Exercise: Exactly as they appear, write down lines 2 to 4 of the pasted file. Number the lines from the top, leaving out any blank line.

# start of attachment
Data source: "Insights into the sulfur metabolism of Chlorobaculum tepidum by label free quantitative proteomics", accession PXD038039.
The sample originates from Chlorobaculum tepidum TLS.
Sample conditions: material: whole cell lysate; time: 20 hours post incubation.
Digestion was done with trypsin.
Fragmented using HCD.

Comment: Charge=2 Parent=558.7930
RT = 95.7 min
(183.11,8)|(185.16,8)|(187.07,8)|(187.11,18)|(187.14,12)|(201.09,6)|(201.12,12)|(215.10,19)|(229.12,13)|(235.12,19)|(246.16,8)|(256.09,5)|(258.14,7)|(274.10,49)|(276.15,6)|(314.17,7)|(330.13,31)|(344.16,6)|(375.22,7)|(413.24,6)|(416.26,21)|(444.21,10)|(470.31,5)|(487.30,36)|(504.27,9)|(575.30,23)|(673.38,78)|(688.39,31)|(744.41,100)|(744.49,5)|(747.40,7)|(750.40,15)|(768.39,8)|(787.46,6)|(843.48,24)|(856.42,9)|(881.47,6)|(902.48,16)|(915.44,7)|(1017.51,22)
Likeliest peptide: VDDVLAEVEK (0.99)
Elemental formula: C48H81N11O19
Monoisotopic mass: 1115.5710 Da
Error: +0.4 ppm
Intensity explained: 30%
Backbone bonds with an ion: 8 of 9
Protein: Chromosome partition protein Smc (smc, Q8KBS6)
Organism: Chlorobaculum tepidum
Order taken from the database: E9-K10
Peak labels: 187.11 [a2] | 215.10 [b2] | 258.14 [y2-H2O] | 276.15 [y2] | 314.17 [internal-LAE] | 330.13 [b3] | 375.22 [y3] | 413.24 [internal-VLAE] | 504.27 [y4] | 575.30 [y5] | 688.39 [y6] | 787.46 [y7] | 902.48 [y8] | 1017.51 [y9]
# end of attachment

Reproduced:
The sample originates from Chlorobaculum tepidum TLS.
Sample conditions: material: whole cell lysate; time: 20 hours post incubation.
Digestion was done with trypsin.